- Beckett's Masculinity
Following the recent turn among many Beckett scholars towards the inclusion of archival and biographical information in their study of this author, Jennifer Jeffers insightfully historicizes critical thought about Samuel Beckett's portrayal of men throughout his oeuvre. She argues that Beckett's men should not be read as asexual representations of the human condition, but understood on a more personalized and specifically masculine level. She explains how Beckett became imbued with a particular sense of manhood through his upbringing in a prosperous Anglo-Irish Protestant family, in a "tribe" that "dictated his gender and ideological formation as a child and a young man" (3). To accept Jeffers's reading, one must appreciate how she interprets the Anglo-Irish Protestants of the late nineteenth and early twentieth centuries as having a modicum of localized power but never really possessing "hegemonic masculine political power."
Jeffers applies a pronounced biographical reading to Beckett's texts, relating them both to his childhood in Ireland and to aspects of his life concurrent with the composition of each of his works. Thus, novels like Murphy are read juxtaposed with Beckett's struggles with psychotherapy and with unemployment in London in the 1930s, while he was being goaded by his demanding mother and haunted by the loss of his beloved father. Here, as much as elsewhere in her reading of Beckett, Jeffers sees him as having experienced a dual masculine trauma in his youth: the Irish Protestant community's loss of status in the Irish Republic and the death of William Beckett. She uses Cathy Caruth's writings on trauma and its aftermath, particularly its symptoms of repetition of the painful experience in the sufferer's imagination, and relates these to Beckett's repeated motif of the lone, roaming man without home or nation, who bears traces of an Anglo-Irish youth and education. Through his writing, Beckett returns to the sites of loss by using these characters and scenarios of abandonment and solitude.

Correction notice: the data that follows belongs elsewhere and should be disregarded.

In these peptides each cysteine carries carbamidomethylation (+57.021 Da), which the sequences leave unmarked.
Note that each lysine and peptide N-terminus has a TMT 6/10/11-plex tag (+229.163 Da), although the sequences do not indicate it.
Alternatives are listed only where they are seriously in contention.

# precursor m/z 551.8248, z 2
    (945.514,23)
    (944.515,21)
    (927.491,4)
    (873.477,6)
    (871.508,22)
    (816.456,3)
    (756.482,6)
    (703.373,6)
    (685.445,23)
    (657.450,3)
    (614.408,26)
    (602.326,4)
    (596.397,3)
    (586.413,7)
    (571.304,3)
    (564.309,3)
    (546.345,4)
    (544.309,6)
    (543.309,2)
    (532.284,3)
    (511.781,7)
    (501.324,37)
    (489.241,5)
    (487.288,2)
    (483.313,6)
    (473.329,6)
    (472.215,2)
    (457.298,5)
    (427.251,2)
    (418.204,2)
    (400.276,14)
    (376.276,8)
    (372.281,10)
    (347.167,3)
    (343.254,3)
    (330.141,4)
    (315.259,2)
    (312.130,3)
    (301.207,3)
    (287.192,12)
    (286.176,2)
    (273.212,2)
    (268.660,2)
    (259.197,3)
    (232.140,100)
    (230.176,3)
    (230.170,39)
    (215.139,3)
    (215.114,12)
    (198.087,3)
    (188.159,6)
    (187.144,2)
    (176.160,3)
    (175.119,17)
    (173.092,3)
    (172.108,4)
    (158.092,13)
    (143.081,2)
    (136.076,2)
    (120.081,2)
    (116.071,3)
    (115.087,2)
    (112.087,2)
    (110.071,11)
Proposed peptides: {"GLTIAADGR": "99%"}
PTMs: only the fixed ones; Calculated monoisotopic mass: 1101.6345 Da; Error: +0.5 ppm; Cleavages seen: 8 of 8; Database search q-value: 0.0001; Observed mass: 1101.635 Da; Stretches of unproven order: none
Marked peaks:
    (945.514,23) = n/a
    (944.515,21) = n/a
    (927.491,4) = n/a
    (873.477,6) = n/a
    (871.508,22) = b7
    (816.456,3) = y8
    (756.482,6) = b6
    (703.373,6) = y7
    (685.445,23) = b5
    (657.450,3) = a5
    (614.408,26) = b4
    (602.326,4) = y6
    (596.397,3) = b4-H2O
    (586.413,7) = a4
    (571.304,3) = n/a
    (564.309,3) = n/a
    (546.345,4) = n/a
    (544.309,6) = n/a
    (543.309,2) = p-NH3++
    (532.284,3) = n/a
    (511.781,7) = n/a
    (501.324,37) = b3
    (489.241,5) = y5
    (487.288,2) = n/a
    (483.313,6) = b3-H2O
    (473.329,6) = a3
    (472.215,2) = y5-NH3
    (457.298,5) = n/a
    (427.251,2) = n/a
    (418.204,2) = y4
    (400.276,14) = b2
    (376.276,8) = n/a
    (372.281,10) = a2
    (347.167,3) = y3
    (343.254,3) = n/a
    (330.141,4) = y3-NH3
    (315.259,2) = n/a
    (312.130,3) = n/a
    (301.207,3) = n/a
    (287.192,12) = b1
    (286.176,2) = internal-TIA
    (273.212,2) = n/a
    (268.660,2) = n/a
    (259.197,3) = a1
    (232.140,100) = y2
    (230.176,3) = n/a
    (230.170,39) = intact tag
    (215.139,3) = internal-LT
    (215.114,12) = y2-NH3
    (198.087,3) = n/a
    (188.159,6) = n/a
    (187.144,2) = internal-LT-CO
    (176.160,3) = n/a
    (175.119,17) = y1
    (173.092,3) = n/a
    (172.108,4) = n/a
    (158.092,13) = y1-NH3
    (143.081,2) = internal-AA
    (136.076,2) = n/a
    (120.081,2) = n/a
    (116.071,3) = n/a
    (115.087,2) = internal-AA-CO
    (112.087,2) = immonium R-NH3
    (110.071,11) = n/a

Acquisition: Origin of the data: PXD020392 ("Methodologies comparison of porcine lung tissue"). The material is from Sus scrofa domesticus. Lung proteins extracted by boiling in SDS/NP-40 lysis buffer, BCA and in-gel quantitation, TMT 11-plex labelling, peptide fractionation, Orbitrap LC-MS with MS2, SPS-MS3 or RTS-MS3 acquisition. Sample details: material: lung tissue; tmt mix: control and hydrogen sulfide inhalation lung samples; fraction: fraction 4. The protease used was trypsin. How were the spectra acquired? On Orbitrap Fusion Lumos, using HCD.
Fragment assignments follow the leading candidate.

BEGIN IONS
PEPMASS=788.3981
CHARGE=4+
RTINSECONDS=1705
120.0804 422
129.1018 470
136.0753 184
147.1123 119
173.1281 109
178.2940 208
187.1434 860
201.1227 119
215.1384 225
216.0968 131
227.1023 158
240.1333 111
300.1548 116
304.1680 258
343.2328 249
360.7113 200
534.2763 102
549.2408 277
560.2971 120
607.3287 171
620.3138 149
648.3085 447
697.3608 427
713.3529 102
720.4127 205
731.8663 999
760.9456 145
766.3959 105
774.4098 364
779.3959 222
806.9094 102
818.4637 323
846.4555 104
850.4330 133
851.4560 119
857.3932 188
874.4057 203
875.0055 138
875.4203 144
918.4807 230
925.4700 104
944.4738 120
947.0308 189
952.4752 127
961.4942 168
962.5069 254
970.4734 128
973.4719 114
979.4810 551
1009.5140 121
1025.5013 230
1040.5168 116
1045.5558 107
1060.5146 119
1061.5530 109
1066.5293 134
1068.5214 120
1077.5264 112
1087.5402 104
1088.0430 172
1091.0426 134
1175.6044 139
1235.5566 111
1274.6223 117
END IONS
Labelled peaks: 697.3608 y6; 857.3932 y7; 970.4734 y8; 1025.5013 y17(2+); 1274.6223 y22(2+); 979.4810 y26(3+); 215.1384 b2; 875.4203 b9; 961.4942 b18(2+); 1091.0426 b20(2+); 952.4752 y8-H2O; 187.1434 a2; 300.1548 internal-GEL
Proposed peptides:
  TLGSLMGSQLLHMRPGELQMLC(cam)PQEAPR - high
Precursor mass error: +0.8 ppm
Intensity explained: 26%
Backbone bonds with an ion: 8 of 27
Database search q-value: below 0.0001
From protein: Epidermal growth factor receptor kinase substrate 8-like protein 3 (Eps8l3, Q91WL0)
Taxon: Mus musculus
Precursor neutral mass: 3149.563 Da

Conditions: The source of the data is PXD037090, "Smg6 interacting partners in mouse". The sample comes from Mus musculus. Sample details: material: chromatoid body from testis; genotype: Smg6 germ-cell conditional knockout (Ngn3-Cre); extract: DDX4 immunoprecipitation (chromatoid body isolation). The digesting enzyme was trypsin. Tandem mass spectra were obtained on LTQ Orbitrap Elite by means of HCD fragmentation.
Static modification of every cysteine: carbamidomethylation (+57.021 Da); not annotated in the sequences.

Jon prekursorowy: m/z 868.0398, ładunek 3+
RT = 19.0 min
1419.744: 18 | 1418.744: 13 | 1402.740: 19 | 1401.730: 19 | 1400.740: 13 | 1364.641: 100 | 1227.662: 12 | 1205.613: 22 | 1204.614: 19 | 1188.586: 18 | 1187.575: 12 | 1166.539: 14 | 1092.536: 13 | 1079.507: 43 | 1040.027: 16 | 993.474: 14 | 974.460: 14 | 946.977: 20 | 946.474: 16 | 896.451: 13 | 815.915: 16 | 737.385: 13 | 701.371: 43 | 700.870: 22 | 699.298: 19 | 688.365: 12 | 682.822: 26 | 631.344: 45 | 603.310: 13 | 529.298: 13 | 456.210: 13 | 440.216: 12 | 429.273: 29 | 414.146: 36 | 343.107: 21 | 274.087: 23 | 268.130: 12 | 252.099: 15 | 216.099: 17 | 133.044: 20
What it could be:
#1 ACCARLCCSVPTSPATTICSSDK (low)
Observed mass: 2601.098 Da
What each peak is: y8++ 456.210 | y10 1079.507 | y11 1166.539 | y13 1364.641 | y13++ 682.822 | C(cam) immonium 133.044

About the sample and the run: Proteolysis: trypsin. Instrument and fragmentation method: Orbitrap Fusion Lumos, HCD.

Jeffers recognizes Murphy as "Beckett's first full-fledged enactment of the trauma of emasculation and exile" (47). One of the finer aspects of her reading is her exploration of psychoanalyst Alfred Adler (1870-1937) and his influence on Beckett's composition and store of ideas. From the late 1920s through the 1930s, Dr. Wilfred Bion gave the writer psychoanalytic treatment in London, and Bion's eclectic therapy included Adlerian ideas and concepts. Beckett's notes ("Psychology Notes") show his extensive reading of Adler and suggest that he may have related some of these concepts to his own literary writings as well as his self-perceptions. Jeffers recognizes how Adler differed from Freud on several crucial points, including neurotic compulsion and what Adler termed the "masculine protest" and "masculine fiction." Beckett took substantial notes on both topics. It is easy to see a relation between Murphy and the Adlerian compulsive neurotic who tends "to construct a subsidiary field of action in order to be able to flee from the main battle-field of life & fritter away time that might otherwise compel him to fulfill his individual tasks" (a quotation from Adler copied directly by Beckett in his notes; quoted by Jeffers, 43). Even more compelling, though, is Beckett's interest in the connection Adler established between the (male) neurotic and the masculine protest: "The goal, especially in neurotics, is the erection of the masculine protest against an effeminate self-estimation" (46). Jeffers notes how Beckett [End Page 933] creates in Murphy a neurotic Irishman in full-fledged masculine protest, and even suggests how Beckett may use this character to exorcise some of his own demons: the weighty demands to live up to his mother's ideal of a strong male provider and the impossible literary challenge of writing his Irish life while caught between competing conceptions of his nationality: he was not considered Irish within the Republic but was constantly dismissed as a "Paddy" in London.
Beckett's Masculinity makes use of biographies such as James Knowlson's Damned to Fame: The Life of Samuel Beckett, Anthony Cronin...